Again and again, “resocialization” is used to mask the violent nature of the penal/prison system. Resocialization in a violent place, where you are deprived of your independence, isolated from your environment, forced to follow rigid rules and exploited, is in itself contradictory. The prison system is contrary to the idea of resocialization. Processes of socialization in prison are unsuitable as a preparation for a life in freedom. Reflection on behavior under coercion is impossible. Even if therapies took place of one’s own free will, there would be too few places for all inmates. In Germany, the open prison system, which most closely resembles living conditions on the outside, is under-occupied, while the opposite is true of the closed prison system.
7. Jail reproduces discrimination
People who experience poverty, racism, who do not fit into gender norms, who experience other forms of discrimination, or who suffer from mental illness are more likely to be incarcerated than others. This occurs, for example, through alternative prison sentences or racist police controls. The biographies of incarcerated people are often marked by interpersonal and family violence. Jail does not provide any support or improvement in this context. Instead, everyday life in prison is marked by violence. The prison staff and the inmates, who are in a higher position in the hierarchy, oppress the weaker ones. In this way, the power relations that already exist outside prison also persist inside.
8. Punishments and measures inside jails are torture
Prison is a form of punishment. But the violent and humiliating treatment of imprisoned people does not end there. In prisons, there are other ways of sanctioning undesirable behavior, such as deprivation of yard time, solitary confinement in a bunker, or keeping the lights permanently on in the cell. In Germany, solitary confinement is a completely legal option. There, people can not only be locked up in isolation from other people. They can also be deprived of any sensory stimulation. This extreme form of isolation is also called white torture, because it leaves no physical traces. Torture – no matter in which form – destroys the psyche of the human being.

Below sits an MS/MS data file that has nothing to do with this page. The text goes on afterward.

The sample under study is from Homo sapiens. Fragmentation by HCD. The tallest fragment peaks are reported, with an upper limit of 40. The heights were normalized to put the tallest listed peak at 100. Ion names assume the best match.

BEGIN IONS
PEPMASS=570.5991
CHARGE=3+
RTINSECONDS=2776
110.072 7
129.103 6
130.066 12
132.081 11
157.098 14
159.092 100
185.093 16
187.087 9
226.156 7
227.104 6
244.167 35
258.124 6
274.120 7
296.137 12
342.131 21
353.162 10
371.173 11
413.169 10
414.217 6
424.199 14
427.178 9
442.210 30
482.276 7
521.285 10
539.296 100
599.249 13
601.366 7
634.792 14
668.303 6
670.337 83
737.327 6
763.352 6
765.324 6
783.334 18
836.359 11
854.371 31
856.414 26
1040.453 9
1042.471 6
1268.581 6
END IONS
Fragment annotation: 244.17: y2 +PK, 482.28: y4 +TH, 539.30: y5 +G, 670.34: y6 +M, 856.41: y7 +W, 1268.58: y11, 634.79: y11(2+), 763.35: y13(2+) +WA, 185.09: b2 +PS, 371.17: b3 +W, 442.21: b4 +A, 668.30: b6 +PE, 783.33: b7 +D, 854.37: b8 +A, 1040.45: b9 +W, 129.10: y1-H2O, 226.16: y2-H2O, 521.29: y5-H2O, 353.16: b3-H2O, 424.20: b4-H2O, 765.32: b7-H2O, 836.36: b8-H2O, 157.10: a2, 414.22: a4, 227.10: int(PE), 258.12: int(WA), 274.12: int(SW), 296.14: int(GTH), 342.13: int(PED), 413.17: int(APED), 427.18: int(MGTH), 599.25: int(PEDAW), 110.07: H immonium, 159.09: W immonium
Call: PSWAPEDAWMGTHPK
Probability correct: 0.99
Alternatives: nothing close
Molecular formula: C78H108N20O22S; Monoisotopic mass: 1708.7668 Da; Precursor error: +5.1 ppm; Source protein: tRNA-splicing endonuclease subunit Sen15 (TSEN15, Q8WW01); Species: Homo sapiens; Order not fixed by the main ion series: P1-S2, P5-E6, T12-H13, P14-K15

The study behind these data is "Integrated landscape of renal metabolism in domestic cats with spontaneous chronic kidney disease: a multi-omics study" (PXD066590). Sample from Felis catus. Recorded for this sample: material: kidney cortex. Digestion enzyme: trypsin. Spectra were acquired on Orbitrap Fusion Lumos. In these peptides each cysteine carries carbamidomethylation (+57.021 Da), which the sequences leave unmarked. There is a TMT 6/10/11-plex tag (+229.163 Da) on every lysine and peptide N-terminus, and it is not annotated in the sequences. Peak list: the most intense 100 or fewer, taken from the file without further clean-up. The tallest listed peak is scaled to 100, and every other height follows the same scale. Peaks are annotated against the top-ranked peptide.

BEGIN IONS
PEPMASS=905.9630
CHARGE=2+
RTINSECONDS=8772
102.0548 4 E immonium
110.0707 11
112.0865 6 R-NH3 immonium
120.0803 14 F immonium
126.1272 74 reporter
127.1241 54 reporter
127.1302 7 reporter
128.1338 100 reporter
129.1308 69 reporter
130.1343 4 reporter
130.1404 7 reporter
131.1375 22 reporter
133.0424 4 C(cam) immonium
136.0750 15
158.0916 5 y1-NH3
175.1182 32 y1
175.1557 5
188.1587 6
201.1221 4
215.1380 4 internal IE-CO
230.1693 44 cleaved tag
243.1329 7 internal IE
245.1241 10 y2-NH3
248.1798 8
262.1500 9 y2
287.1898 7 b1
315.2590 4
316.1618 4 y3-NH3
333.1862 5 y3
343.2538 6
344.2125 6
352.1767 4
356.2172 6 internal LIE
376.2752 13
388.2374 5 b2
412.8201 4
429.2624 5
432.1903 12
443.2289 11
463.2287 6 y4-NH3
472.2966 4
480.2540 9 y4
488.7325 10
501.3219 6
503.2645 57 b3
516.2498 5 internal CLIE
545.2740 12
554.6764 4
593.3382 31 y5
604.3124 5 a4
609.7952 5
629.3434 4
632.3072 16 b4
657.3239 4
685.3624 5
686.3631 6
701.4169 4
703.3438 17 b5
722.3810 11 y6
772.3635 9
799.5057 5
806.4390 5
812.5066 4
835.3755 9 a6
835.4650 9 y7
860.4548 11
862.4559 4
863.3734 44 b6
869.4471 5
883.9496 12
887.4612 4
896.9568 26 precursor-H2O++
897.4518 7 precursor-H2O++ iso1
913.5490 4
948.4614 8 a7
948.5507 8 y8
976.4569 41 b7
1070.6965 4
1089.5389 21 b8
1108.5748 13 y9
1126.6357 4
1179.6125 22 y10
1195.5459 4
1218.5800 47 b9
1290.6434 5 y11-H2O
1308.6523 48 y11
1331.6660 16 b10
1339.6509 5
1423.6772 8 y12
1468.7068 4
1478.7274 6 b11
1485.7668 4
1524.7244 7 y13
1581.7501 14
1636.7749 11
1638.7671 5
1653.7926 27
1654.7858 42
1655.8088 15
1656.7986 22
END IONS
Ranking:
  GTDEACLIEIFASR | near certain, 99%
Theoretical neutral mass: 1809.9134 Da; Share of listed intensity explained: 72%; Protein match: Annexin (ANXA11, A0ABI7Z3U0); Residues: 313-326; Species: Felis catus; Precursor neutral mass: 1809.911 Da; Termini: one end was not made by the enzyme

9 Jail stigmatizes for life
Although incarcerated people have served their ” crime ” according to the logic of punishment, they continue to be discriminated against after release. They face disadvantages in finding jobs, in the housing market, in receiving pensions, and in interpersonal relationships. The stigmatization of people with prison experience further hinders their reintegration into society. The poverty that brought most of them to prison is worse afterwards. Every third person ends up in prison again after release.
10. Jail does not protect people affected by discrimination and violence
Criminal laws primarily protect property and positions of power, not people. Victims of (sexualized) violence repeatedly report the retraumatizing effects of criminal trials. The focus is on punishment and not on rehabilitation. In the end, neither the suffering of the victims is healed nor the violent behavior of the offenders is reduced. On the contrary: in prison, the future Nazis are recruited and toxic images of masculinity are reinforced. Prison is an obstacle to addressing and dealing with discrimination and violence in society.
The judicial system and jail affect your everyday life and the entire scope of society. Yet punishment and conditioning already begin within family, school, work, and government agencies. There, our behavior is shaped by the use of pressure. The greater the alleged misconduct, the greater the punishment. A large percentage of prisoners are in jail for poverty-related offenses. We demand that social inequality is problematized and not that the behavior of individuals is criminalized. We want a society in which it is possible to live together without violence and in a self-determined manner. To achieve this, people must be able to take responsibility for their behavior. We do not solve problems by locking up people. People need active support in dealing with violent behavior. We also need structures to support those affected by violence. We need a culture of direct intervention and action against discrimination and violent behavior.
We don’t want a queer, vegan jail with free phone and internet, we want no jail at all.Prison cannot be improved, it is a problem as a whole system!